Following the drug law reforms in Oregon – which decriminalized possession of all drugs and sent millions of dollars to drug treatment programs – few individuals are utilizing services to help them with their addictions, according to an Associated Press report. According to Oregon Health Authority (OHA) figures, of 16,000 people who accessed services during the first year of decriminalization, only 0.85% entered treatment, 60% received “harm reduction” like syringe exchanges and overdose medications, 15% got housing assistance, and 12% obtained peer support.
Steve Allen, behavioral health director of the OHA, said during testimony before lawmakers last week that the state has sent more than $302 million to facilities to help people with their addiction or help them use drugs safely, such as needle exchanges.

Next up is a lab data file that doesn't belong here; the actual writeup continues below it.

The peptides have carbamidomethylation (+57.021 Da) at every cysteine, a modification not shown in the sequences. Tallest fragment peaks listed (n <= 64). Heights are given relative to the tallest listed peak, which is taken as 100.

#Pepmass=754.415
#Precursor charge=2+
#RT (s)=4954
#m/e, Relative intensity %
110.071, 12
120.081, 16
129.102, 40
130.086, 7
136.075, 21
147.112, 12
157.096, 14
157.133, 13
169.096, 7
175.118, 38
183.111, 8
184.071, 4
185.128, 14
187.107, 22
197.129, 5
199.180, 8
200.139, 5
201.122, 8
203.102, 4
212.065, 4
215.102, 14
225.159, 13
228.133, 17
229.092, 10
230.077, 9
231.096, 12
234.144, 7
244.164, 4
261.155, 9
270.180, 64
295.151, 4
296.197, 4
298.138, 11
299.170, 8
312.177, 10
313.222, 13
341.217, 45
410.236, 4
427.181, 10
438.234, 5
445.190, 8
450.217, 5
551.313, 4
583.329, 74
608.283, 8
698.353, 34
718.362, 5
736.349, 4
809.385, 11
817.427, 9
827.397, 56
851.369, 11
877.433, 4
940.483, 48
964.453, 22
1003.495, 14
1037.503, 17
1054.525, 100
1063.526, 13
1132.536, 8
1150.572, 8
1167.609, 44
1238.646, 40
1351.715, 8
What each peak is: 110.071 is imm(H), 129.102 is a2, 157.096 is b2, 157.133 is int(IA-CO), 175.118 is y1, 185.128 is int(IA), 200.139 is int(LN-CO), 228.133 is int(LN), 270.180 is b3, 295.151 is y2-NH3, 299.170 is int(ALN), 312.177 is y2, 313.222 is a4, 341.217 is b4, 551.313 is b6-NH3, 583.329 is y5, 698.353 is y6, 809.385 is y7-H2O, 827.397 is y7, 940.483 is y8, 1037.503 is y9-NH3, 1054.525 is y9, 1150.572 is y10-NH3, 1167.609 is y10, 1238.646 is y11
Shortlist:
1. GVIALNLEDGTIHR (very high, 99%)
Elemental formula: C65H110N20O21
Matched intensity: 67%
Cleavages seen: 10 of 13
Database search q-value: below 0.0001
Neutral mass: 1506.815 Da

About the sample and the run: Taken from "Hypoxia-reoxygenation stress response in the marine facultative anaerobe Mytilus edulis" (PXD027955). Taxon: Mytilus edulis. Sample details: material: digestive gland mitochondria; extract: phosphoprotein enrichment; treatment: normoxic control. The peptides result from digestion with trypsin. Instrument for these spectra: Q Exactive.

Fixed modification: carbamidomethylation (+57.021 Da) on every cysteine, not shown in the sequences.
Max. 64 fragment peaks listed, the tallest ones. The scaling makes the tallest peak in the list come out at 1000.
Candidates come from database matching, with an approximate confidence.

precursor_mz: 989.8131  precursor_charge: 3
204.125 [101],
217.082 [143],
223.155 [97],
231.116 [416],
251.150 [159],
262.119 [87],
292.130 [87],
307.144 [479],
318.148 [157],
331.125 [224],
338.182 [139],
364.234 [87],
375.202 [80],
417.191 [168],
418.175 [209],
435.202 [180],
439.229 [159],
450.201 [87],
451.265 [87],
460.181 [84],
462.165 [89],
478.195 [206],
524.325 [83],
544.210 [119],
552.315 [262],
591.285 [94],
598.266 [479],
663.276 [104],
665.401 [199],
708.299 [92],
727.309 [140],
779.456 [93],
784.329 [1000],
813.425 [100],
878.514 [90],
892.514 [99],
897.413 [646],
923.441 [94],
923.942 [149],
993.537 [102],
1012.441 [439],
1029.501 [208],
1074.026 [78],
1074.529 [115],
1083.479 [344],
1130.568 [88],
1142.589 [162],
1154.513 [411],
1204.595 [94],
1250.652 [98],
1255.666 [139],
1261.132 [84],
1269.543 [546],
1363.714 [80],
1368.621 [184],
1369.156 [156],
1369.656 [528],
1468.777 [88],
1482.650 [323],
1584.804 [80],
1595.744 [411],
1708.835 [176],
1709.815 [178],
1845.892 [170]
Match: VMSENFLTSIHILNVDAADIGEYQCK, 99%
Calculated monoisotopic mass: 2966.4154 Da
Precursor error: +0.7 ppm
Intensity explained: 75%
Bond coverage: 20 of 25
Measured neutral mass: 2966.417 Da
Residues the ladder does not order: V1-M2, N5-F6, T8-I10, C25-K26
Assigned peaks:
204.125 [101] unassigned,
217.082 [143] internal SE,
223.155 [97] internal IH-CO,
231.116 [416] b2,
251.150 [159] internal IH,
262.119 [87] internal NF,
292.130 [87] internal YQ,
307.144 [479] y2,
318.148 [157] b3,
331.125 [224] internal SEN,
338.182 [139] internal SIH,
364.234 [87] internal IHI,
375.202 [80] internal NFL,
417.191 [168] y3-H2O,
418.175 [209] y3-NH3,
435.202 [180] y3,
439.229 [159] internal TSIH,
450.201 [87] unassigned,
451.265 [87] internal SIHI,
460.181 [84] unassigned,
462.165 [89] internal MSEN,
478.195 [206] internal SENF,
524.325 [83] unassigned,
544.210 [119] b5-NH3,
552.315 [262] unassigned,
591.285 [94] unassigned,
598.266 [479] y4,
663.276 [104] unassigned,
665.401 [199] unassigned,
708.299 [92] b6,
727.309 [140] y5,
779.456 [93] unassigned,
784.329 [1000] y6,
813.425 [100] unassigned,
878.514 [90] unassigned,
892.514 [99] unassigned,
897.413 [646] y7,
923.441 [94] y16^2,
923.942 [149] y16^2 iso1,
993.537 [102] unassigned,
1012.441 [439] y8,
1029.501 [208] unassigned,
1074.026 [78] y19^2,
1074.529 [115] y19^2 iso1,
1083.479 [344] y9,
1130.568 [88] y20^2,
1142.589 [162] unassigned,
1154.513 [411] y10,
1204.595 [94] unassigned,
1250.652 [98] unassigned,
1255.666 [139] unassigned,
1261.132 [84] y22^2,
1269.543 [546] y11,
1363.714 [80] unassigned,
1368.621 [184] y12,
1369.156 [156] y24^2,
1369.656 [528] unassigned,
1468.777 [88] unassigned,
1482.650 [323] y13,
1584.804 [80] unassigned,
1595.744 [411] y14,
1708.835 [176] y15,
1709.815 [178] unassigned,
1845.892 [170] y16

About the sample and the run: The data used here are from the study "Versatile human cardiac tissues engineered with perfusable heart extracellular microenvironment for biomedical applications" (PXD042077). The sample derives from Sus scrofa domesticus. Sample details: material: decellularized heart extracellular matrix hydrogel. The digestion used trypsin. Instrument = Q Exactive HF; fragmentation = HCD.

The voter-approved law is the first of its kind in the nation and supporters argued that decriminalization would keep people out of prison and urge them to seek treatment; however, since the passage of the reforms, fatal overdoses increased by nearly 20% over the previous year, the report says.
Under the law, people caught possessing drugs receive a citation, with the maximum $100 fine waived if they call a hotline for a health assessment. However, an investigation by Oregon Public Broadcasting found that most of the more than 3,100 tickets issued so far have been ignored and few people have called the hotline.
During his testimony to lawmakers, Tera Hurst, executive director of Oregon Health Justice Recovery Alliance, which is focused on implementing the voter-approved law, called the millions of dollars in funding – which comes from cannabis taxes – a “pivotal moment” and that as the program is still in its nascent stages it’s important to focus on “just building a system of care to make sure that people who need access can get access.”
“Measure 110 is launching,” he said, “and will provide critical supports and services for people, families, and communities.”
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